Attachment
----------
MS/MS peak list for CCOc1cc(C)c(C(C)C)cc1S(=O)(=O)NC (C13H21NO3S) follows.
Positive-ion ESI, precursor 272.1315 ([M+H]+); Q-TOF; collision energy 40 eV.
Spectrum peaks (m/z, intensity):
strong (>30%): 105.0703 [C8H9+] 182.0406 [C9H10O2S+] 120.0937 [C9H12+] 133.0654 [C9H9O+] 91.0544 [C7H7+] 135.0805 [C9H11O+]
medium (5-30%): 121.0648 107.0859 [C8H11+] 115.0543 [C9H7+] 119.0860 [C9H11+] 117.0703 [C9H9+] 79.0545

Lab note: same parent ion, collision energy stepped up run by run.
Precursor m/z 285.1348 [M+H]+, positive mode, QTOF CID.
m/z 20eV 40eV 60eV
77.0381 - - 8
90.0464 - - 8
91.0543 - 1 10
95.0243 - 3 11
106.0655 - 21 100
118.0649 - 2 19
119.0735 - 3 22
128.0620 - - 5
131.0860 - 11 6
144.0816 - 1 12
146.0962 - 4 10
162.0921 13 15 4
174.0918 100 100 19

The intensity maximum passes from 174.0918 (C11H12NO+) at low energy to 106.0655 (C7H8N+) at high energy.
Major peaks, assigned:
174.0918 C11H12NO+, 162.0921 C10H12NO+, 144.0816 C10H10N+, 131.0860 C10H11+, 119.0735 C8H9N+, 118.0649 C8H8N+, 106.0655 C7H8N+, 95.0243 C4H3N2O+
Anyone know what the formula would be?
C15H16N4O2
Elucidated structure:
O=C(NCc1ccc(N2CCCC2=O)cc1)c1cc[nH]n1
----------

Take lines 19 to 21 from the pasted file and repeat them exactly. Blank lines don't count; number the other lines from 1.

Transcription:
146.0962 - 4 10
162.0921 13 15 4
174.0918 100 100 19